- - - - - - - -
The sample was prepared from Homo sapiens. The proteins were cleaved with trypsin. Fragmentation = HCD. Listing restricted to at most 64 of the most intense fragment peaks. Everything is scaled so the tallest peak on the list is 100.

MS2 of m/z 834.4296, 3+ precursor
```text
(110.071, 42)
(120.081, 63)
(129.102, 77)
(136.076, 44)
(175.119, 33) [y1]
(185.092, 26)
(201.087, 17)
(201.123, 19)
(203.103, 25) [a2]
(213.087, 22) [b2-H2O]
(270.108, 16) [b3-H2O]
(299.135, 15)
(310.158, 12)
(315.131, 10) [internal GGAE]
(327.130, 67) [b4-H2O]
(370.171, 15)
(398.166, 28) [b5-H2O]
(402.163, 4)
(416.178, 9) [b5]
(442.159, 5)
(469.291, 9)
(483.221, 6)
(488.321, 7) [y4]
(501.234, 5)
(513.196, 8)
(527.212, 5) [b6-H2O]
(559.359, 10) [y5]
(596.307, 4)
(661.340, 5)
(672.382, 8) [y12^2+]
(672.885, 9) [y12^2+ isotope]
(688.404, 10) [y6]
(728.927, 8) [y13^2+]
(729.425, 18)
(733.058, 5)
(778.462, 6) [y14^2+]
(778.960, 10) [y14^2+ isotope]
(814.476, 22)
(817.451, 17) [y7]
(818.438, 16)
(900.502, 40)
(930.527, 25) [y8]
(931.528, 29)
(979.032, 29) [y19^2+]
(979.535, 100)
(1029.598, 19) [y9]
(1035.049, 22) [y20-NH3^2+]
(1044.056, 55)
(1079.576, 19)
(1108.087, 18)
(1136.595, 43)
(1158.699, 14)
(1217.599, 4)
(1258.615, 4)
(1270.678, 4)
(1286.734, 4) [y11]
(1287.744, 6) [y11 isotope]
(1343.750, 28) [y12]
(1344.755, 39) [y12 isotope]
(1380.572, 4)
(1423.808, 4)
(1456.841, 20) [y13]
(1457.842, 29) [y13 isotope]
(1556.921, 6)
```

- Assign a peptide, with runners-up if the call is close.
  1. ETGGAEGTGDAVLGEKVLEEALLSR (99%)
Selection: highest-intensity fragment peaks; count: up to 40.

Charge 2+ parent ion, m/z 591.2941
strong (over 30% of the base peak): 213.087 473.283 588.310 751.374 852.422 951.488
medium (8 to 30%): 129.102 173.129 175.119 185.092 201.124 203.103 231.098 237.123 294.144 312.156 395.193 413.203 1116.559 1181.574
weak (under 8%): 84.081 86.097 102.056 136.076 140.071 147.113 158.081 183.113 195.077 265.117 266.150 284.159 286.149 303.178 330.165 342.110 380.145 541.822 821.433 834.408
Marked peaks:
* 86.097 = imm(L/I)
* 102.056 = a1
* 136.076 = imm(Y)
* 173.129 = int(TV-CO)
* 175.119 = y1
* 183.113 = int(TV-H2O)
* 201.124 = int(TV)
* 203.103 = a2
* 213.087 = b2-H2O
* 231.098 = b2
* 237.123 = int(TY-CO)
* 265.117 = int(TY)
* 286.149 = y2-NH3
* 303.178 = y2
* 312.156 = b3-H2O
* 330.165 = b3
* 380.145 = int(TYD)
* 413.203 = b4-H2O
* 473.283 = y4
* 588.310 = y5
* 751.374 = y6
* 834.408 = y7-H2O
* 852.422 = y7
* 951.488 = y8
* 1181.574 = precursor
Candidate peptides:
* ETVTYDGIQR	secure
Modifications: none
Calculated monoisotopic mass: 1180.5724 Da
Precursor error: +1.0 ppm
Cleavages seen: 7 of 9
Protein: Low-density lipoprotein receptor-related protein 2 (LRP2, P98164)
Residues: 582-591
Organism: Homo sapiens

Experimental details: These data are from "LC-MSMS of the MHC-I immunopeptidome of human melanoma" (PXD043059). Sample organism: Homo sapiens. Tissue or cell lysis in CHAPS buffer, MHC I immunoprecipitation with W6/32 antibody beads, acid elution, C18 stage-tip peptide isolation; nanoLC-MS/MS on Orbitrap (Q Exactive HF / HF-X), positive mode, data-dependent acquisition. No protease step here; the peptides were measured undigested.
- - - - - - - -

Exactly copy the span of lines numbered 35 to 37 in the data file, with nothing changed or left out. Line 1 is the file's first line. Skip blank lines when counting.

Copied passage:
(688.404, 10) [y6]
(728.927, 8) [y13^2+]
(729.425, 18)